Robert Pattinson glides, reptilian, up and down a defaced stretch limo, its surfaces sparkling with Bloomberg-esque data terminals. Paul Giamatti huddles at an ATM as Occupy-style protestors quote Marx and fling dead rats. The president tours a rioting Manhattan, but everyone seems more concerned with capital flows in Beijing.
In Cosmopolis, the hyper-stylized adaptation of the Don DeLillo novel, director David Cronenberg refracts modern financial angst through a fun-house mirror. We follow the protagonist—Pattinson’s Eric Packer, a 28-year-old wunderkind hedge funder—through a day of self-destruction, abetted by a capital market gone mad. Along the way, the film distills some real-world Wall Street trends to tragicomic extremes: American declinism, anti-capitalist agitation, inscrutable financial engineering, hyper-alienation of Wall Street’s wealthiest. Some of the financial plot points are plausible; some, less so. (Beware, Twi-hards: spoilers ahead.)
First, there’s Packer’s big bet: one that would make hedge-fund pioneer George Soros proud. The multibillionaire prodigy stakes out a huge short position on the Chinese yuan. (In the book, published in 2003, it was the yen.) Even Packer’s 22-year-old, Converse-wearing quant and equally young technical guru (both plausible) tell him that the market is too chaotic to graph (less so). But Packer relishes the risk: “It can’t go any higher,” he says, tapping away at a glowing data-pad. The hedge-funder leverages his bearish bet even more: by mid-movie, he’s losing “hundreds of millions” an hour.
And it gets worse. The managing director of the IMF appears on North Korean television to tell the world that the yuan is, in fact, “inflated.” But before he can explain why, a knife-wielding assailant conducts some brutal ocular surgery on the screaming bureaucrat. The currency continues to climb, and Packer’s portfolio crashes.
The yuan gambit is the first clue that Cosmopolis deals with a parallel financial universe. In our own, China’s currency is thought to be deflated—“moderately undervalued,” in the words of the real IMF—due to Chinese capital controls, which are designed to boost exports. If the managing director of the IMF wanted to weigh in on an inflated currency, he’d go on CNBC, not North Korean state television. And if he was attacked while doing it, that would probably give the markets even more reason to flee the yuan, not less.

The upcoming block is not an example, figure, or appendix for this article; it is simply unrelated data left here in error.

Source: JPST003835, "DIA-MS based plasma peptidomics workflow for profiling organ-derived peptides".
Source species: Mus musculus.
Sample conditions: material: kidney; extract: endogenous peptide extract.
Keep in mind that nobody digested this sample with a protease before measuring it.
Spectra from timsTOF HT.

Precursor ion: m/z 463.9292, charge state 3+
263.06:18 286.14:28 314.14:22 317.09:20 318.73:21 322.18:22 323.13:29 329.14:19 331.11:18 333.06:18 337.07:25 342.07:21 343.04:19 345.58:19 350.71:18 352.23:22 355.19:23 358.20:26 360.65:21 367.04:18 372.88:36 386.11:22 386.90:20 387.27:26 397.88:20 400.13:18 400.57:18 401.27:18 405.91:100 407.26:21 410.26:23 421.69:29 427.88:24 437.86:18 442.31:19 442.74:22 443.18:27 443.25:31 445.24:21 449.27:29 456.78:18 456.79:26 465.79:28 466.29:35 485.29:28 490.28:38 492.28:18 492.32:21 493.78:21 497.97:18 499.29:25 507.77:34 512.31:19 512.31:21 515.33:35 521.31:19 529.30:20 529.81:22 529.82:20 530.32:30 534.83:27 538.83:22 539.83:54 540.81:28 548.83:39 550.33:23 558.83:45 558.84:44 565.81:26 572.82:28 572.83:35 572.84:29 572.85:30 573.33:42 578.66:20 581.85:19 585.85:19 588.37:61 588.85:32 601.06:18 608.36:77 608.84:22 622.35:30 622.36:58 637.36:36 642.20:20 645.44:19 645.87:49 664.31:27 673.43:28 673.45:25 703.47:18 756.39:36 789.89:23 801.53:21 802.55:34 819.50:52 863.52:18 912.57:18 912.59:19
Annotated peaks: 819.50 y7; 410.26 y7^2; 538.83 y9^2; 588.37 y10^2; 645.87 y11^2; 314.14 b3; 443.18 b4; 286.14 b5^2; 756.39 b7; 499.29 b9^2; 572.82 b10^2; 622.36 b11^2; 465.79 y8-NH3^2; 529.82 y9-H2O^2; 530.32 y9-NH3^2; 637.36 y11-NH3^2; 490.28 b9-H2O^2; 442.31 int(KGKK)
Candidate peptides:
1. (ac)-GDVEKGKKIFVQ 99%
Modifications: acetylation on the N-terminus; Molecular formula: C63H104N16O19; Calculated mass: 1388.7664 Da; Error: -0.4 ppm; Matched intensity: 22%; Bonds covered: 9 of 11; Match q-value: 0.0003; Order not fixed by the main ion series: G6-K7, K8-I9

But these are quibbles. The broad Occupy strokes are there, and convincing. The Cosmopolis protestors go a step beyond their real-world forebears. “A specter is haunting the world,” they chant, echoing the first sentence of the Communist Manifesto: “The spectre of capitalism.” A scene in Times Square, where the malcontents spray-paint Packer’s limo and hack the advertising billboards to display Marx’s message also has real-world echoes, evoking last October’s protests in midtown, where Occupiers spread rumors that they had, in fact, broken into the billboards.
Then there’s Packer’s asymmetric prostate. Really. In Cosmopolis, Packer Capital uses complex fractal modeling, based on patterns in nature, to map data in the markets. The asymmetric prostate, which is graphically uncovered by Packer’s personal doctor during an in-limo examination, serves as a metaphor for the asymmetries that these models seem to miss. Sound farfetched? Well, Wall Street has been using mathematical modeling for years. Benoit Mandelbrot, the famed father of fractal geometry, applied many of his models—based on natural patterns, like galactic and coastline edges—to the financial markets. Banks and bankers have hired mathematicians and physicists like him to find order among the natural, evolutionary disorder of capital flows.
Another trope in the movie rings more true. As the rapacious engine of techno-capital puts Pattinson in a bullet-proofed limo and everyone else in decaying slums, it seems that the machines are in control: high-frequency trading robots. Paul Giamatti, as a former trader at Packer’s fund, loses his job at the hands of a “bot,” whose inscrutable, lightning-fast transactions boggle even his impressive mind. Giamatti had messed up trades on the “baht”—pun presumably intended—the Thai currency that precipitated the 1997 Asian financial crisis. Giamatti ends up with a towel on his head, waving a gun. A depersonalized Pattinson blows a hole in his hand, ostensibly to feel human again.
As the algorithms reach peak efficiency, human traders literally lose their minds. Plausible? Just ask Knight Capital, BATS Global Markets, or the investors taken for a high-frequency ride during the “Flash Crash” of 2010. As Packer’s “chief of theory” puts it, the techno-financial markets have commoditized time, and money has lost its extrinsic value: it is only accumulated for money’s own sake. You can take that all the way to Zuccotti Park.
Sure, Cosmopolis has Brechtian absurdity, Dostoevsky echoes, and tons of sex. But there are times when it reads like one of those documentaries CNBC runs at night: “Twilight of the Trader.” Though its $96,437 opening weekend wouldn’t raise one of Packer’s well-plucked eyebrows, any real financiers who buy a ticket may find a lot to recognize—and maybe fear.